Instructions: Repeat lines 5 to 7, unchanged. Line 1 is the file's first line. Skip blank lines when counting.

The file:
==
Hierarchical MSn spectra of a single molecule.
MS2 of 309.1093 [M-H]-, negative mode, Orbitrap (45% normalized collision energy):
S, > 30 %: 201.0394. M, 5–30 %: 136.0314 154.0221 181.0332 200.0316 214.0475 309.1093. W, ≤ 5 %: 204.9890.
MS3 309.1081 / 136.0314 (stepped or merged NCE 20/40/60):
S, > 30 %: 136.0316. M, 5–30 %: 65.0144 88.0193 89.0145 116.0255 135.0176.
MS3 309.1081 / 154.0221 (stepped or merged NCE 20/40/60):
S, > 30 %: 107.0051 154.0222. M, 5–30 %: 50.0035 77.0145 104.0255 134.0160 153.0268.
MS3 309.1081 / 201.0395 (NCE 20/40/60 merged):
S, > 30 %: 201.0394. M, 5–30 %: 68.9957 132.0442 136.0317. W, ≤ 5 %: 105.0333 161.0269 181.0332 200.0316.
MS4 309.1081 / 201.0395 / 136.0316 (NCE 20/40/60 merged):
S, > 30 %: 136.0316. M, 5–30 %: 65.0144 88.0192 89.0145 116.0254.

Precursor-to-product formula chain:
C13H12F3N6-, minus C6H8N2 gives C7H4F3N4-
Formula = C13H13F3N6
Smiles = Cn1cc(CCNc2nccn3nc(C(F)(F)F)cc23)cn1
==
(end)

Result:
S, > 30 %: 136.0316. M, 5–30 %: 65.0144 88.0193 89.0145 116.0255 135.0176.
MS3 309.1081 / 154.0221 (stepped or merged NCE 20/40/60):
S, > 30 %: 107.0051 154.0222. M, 5–30 %: 50.0035 77.0145 104.0255 134.0160 153.0268.